result of a more rational series of decisions to offend, beginning away from the scene of the crime, and ending as a response to learned cues at the crime silc about the likelihood of success (see Cornish and Clarke, 1986, for a more detailed discussion of the 'rational criminal').
Car thieves are clearly not indiscriminate in their choice of targets either, and engage in some forward thinking. Also, their accounts suggest thai plentiful opportunities and the ease of acting upon them are undoubtedly big spurs to offending—perhaps more so than in relation to some other crimes. At the same time, their accounts paint a picture of quickly falling prey to the heightened emotional 'buzz' of thieving and driving at speed. The combination of whal is perceived as unlimited opportunity and personal graiificaiion, seems lo lead lo a degree of offending that may be described as more compulsive in nature than is the case with other acquisitive crimes:
I used to (be worried about it) when 1 used to do it all the time. That's when 1 started taking Ma's (car) out because I used to sit in the house and Ilie keys used to be on the table and the car used to be just outside and 1 couldn't stop myself.
It is important to proceed with caution in any discussion of 'compulsive' behaviour and crime. It is unlikely from subjects' accounts that any were exhibiting what could be called a true compulsion in the clinical sense. (The suggestion that car theft constitutes compulsive or addictive behaviour is certainly often made more casually than any existing research evidence suggests.) McCulIough et al (1990) noted that, like any other adolescent behaviour, car crime can be engaged in with great 'ferocity and commitment', but saw it as closer to any other adolescent infatuation than to addiction. Forty- one per cent (n = 94) of the sample did feel that being 'hooked on' cars was a possibility, either because they had experienced an overwhelming need them- selves or had witnessed it in others.1 A further indication of this came about when asked if anything else felt as good as stealing cars (n = 69). Forty-four subjects said that nothing felt as good and a further 12 said that only the effect of drugs was comparable. This said, it is not helpful for present purposes to 'diagnose the condition1, but to acknowledge the role of excitement and other 'psychological' rewards in car crime in comparison to other crimes. The implications of this for preventive policy are addressed in Chapter 6.
Substance misuse and car theft
In the context of heightened emotion in car crime, it was important to find out to what extent, if any, alcohol and drugs were implicated on the occasions of theft. Fifty-eight per cent (spread equally across age groups) said that they did not use drugs or alcohol in connection with car theft. About a third of the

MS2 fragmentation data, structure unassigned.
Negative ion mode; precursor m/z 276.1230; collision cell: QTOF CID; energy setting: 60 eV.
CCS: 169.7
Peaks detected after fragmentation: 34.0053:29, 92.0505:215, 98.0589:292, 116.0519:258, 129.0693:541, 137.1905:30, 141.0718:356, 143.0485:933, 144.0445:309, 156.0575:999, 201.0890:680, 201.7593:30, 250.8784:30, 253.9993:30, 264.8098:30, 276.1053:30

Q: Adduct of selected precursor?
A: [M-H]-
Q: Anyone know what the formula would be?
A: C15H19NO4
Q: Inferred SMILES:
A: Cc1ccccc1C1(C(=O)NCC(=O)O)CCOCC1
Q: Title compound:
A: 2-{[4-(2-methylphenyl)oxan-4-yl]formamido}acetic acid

1 There was no relationship here wilh substance misuse—about hal f of those who felt it was possible lo become 'hooked on1 cars used drugs, half did not.
sample (32%) regularly used drugs (14% in combination with alcohol), most commonly before stealing the car and then continuing while driving around. Unfortunately, there are no figures regarding drug use among the general population wilh which to compare these figures, but, in any event, they suggest a potentially treacherous combination of inexperienced driving, impaired ability, and increased confidence. Only six respondents claimed to use alcohol alone before and during stealing cars, though this figure should be treated with caution given (hat an estimated six percent of 'normal' males aged 17-24 drive while over the legal limit on a regular basis (Goddard, 1991).
One in ten of Ihe sample admitted to using cannabis on its own when they were stealing cars, and a raiher larger proportion (14%) lo combinations of cannabis alcohol and glue. Drug and alcohol was common across all age groups, though cannabis use was most concentrated amongst the 15-20 year olds. Those from the Midlands (15 out of 21) were less likely and those from the South-West (10 out of 22) slightly more likely to use drugs and alcohol in conjunction with car crime. Though questions about general drug use were not asked, four subjects mentioned that they did use drugs, but not in connection with stealing cars:
(I'd use) not very strong stuff, just cannabis. A lot of my mates take acid and would be driving around while they're tripping, but I was too scared of the drug.
Experience of other crime
An issue of particular interest in relation to career progress is whether or not the present sample of thieves specialised in car crime, or were involved in a mixture of other offences. Thirty-two subjects had no experience of other crime. The rest, including those who now specialised in car crime (see next section), had mostly committed a mixture of crimes, the most common being burglary (n = 35), or ramraiding (n = 20—though 11 ramraiders had done nothing else but car theft). Eleven subjects had committed other thefts, mostly comprising of shoplifting and a further 11 were not specific about their other crimes. On occasions, a car was stolen for other purposes, particularly by more experienced offenders. Nearly half the sample admitted to having stolen a vehicle to commit other offences, most often burglary.
Car crime specialists?
Respondents (n = 97) were asked if they had specialised in car crime to the exclusion of other crimes and just over half (n = 53) said that they had. This is not to say that specialists denied other offending entirely—though 10 of the 53 made mention only of ramraiding (arguably simply a developed form of car crime—which is certainly how most of the ramraiders saw it). Apart from ramraiding, only a quarter (n=13) of the specialists admitted to having experimented with other crime, usually burglary. Nearly all of this group said they experimented after their car crime career had begun, though car theft was more attractive to them and they had reverted to it: